Navigated By A.I & Armed With Shotgun, UK Developing ‘Street-Fighter’ Drones For Urban Combat

As modern warfare continues to shape up during the 21st Century, there has been an enhanced presence of unmanned aerial vehicles (UAV), with a host of countries led by the United States, Israel and China investing in drone technology.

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Not lagging far behind in its pursuit to replicate the feat in bringing a revolution in future warfare, has been the United Kingdom, who are already set to welcome the arrival of the Protector, SkyGuardian and SeaGuardian drone variants of the lethal MQ-9 Reaper drones in their Royal Armed Forces next year.

Now, what will be a further boost to Britain’s defence capabilities against foreign threats, London has developed a new modern combat drone which has been specially designed to aid the nation’s soldiers in breaching urban defences.

Boasting the ability to navigate indoors within a building or small spaces serving as a potential hideout for enemies, Britain’s ‘i9’ unmanned aerial vehicle is equipped with twin-shotguns.

The i9, which is the country’s first weaponized drone, has the ability to fly in tight spaces and identify targets using artificial intelligence to take them down. However, the one-metre-long drones will be operated by a soldier who will be given the option to take the final call to shoot.

Breaching operations are considered to be the most dangerous missions in ground operations, with the troops required to blow open doors before rushing inside.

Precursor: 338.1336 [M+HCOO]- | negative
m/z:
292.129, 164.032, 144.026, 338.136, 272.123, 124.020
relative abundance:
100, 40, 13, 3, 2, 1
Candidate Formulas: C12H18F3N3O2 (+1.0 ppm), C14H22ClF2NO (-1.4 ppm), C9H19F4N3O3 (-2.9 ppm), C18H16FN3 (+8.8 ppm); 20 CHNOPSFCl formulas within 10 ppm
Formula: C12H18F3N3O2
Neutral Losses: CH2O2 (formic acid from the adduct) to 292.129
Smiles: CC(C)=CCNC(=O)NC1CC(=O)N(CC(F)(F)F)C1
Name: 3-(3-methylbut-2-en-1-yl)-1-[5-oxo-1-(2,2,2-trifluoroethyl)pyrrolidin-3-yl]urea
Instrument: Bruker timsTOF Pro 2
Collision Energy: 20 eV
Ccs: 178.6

With these types of combat missions proving to be highly uncertain in nature due to their close proximity, soldiers are needed to make quick decisions to shoot at point-blank-range, leading to the recorded casualties being very high.

Such challenges can be overcome with the help of the six-rotor i9 drones which will limit the physical involvement of the personnel.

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According to Defence Editor, Lucy Fisher of Times UK –  “Commanders predict that more battles will be fought in densely populated cities, posing additional risk to personnel. It is the UK military’s first weaponized drone to be able to fly inside, using a combination of physics and AI that allows it to overcome “wall suck”, which causes drones with heavy payloads to crash because of the way they displace air in small rooms.”

Another key element of the i9 drone is its usage of a feature called “Machine Vision”, which enables it to identify targets on its own with the help of its video camera field of vision.

The feature draws parallels to an automatically driven car, which identifies road signs and obstacles by recording them using the camera and comparing them to objects in its visual library.

Moreover, according to the defence expert, Kyle Mizokami, the drones can even take out enemy drones while also being very speedy.

     “Human beings aren’t the only targets for the i9. The drone can apparently function as a flying “battering ram,” knocking enemy drones out of the sky autonomously. This autonomous capability is important as drones can fly quite fast, faster than a human can manually intercept them with another drone.” said Mizokami, while writing for Popular Mechanics.

According to experts talking to The EurAsian Times, this is a kind of drone that India needed during 26/11 Mumbai attacks were at-least 174 innocent people were killed in terror attacks. Indian forces would have fancied deploying these drones in the two hotels where terrorists were hiding, find them and shoot them down.